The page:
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Year : 2021  |  Volume : 24  |  Issue : 12  |  Page : 1779-1784

Randomised controlled study of seroma rates after mastectomy with and without quilting the skin flap to pectoralis muscle

1 Department of General Surgery, Faculty of Medicine, Pamukkale University, Denizli, Turkey
2 Department of Radiology, Faculty of Medicine, Pamukkale University, Denizli, Turkey

Date of Submission12-Jan-2021
Date of Acceptance17-Jun-2021
Date of Web Publication09-Dec-2021

Correspondence Address:
Dr. M R Aykota
Department of Surgery, Pamukkale University School of Medicine, Denizli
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Source of Support: None, Conflict of Interest: None

DOI: 10.4103/njcp.njcp_16_21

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Aims: The aim of this study was to determine whether seroma formation was affected by reduction of the potential dead space with the flap fixation method and obliteration of the axillary region in patients with breast cancer who underwent either mastectomy and axillary lymph node dissection or sentinel lymph node biopsy. A total of 105 patients with breast cancer were divided into two groups according to wound closure patterns. Patients and Methods: The operating time, postoperative pain and complications, time to drain removal, seroma formation, amount of fluid aspirated and number of aspirations were recorded prospectively. Results: No significant difference was found between groups in the rates of seroma development (P = 0.7), complication rates (P = 0.6), time to drain removal (P = 0.5), length of hospital stay (P = 0.3) or numbers of aspiration (P = 0.7). The operating time for fixation was determined to be longer than that of the classic procedure (P = 0.02). Conclusions: Reducing potential dead space with flap fixation and obliteration of the axillary region may be useful in decreasing the development of seroma in patients who have undergone mastectomy because of breast cancer. However, surgical technique must be careful, and appropriate patient follow-up must be conducted.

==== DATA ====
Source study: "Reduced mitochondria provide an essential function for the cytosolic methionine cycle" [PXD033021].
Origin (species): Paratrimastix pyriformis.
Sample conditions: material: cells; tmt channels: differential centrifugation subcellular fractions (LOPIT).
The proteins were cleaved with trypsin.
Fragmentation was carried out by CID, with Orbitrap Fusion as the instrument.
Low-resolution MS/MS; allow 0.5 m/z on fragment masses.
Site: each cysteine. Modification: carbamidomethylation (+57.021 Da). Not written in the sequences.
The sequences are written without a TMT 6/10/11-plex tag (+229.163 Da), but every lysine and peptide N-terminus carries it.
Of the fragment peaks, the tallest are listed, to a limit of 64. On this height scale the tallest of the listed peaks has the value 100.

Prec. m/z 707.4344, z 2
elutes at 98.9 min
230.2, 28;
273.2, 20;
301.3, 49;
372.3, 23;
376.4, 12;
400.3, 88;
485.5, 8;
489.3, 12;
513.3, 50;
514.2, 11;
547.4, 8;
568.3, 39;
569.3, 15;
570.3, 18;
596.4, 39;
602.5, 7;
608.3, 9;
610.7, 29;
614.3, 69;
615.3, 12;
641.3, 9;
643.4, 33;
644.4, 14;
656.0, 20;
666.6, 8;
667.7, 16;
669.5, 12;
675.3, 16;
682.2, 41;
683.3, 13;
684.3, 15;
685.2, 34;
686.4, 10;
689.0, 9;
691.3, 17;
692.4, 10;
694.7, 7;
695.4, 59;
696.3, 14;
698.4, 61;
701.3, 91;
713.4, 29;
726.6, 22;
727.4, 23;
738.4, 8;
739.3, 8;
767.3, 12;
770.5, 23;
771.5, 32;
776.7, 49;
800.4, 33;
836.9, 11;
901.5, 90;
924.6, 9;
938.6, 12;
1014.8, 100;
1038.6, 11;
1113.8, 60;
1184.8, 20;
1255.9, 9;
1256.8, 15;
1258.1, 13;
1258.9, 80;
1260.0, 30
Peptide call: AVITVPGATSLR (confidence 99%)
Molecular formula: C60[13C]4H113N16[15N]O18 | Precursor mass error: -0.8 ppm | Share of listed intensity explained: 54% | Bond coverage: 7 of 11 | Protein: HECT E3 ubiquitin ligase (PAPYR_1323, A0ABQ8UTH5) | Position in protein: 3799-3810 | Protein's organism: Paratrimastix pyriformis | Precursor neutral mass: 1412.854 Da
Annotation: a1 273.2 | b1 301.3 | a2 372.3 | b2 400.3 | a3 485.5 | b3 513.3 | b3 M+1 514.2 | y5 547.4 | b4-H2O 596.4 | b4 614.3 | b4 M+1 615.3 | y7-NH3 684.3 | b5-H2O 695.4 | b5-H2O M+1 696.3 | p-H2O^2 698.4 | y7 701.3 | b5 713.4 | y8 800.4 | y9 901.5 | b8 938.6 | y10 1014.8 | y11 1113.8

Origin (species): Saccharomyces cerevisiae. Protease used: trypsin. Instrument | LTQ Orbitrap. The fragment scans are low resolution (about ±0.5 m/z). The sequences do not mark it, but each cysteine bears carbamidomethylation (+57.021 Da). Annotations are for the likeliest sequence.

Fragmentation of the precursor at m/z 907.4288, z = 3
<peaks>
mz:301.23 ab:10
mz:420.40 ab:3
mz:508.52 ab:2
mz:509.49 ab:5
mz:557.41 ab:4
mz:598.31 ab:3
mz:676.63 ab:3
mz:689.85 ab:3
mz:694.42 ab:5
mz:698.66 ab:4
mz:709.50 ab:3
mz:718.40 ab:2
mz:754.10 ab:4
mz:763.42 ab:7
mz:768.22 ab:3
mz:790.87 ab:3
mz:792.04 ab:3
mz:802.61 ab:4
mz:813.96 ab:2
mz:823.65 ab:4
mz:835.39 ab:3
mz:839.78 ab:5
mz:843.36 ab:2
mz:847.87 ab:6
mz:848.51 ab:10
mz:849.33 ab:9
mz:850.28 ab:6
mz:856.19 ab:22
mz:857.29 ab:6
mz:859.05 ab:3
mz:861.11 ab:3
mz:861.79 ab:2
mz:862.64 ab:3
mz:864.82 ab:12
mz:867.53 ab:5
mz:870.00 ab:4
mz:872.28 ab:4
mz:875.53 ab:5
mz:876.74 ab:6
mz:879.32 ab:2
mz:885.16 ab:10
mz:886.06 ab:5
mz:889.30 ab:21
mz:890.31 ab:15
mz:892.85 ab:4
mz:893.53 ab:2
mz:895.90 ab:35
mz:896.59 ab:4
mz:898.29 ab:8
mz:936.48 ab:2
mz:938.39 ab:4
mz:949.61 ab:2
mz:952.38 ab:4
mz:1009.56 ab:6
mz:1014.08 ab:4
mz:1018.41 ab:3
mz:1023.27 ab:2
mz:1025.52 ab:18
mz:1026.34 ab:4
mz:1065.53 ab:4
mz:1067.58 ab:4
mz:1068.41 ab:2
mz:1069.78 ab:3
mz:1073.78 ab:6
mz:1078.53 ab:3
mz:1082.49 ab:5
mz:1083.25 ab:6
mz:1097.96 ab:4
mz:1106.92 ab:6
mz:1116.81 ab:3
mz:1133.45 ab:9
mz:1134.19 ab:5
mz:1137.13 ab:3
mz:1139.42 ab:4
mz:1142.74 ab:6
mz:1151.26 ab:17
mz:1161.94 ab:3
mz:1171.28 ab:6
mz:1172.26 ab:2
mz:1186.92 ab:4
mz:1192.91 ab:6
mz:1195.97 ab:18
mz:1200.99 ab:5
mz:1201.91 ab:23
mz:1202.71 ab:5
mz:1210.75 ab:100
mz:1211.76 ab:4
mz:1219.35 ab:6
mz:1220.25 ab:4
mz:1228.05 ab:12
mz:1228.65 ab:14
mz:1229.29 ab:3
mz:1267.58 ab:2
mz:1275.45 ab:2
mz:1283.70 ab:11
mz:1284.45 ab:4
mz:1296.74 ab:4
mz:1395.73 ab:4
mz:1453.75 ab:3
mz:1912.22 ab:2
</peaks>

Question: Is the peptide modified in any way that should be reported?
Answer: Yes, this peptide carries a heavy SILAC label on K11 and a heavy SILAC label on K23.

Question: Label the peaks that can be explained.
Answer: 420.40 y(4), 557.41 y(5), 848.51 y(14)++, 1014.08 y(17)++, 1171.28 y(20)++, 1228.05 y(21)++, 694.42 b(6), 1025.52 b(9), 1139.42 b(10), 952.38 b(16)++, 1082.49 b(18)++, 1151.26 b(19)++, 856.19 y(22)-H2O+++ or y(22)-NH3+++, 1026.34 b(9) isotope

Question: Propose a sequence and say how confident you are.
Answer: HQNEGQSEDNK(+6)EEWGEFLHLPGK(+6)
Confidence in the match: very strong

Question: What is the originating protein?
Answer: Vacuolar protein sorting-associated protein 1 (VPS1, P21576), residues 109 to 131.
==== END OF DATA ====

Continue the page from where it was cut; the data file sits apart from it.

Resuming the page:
Keywords: Mastectomy, postmastectomy seroma, ultrasonography

How to cite this article:
Yilmaz S, Aykota M R, Baran T Y, Sabir N, Erdem E. Randomised controlled study of seroma rates after mastectomy with and without quilting the skin flap to pectoralis muscle. Niger J Clin Pract 2021;24:1779-84

How to cite this URL:
Yilmaz S, Aykota M R, Baran T Y, Sabir N, Erdem E. Randomised controlled study of seroma rates after mastectomy with and without quilting the skin flap to pectoralis muscle. Niger J Clin Pract [serial online] 2021 [cited 2022 Dec 3];24:1779-84. Available from:

   Introduction Top

Despite the recent development of many methods and techniques in the surgical treatment of breast cancer, which is the most common cancer in women, mastectomy is still the general treatment method.[1] The most common complication after mastectomy is the development of seroma below skin flaps.[1] Seroma is the accumulation of serous fluid in the axilla or underneath skin flaps after mastectomy and can be identified clinically or sonographically. Seroma is subdivided into three types: Grade 1 is asymptomatic (can be identified with only by ultrasonography), grade 2 is symptomatic but can be treated with medical treatment or simple aspiration and grade 3 is symptomatic and requires surgical or radiological intervention.[2] The incidence of seroma has been reported to vary from 3% to 90%.[3]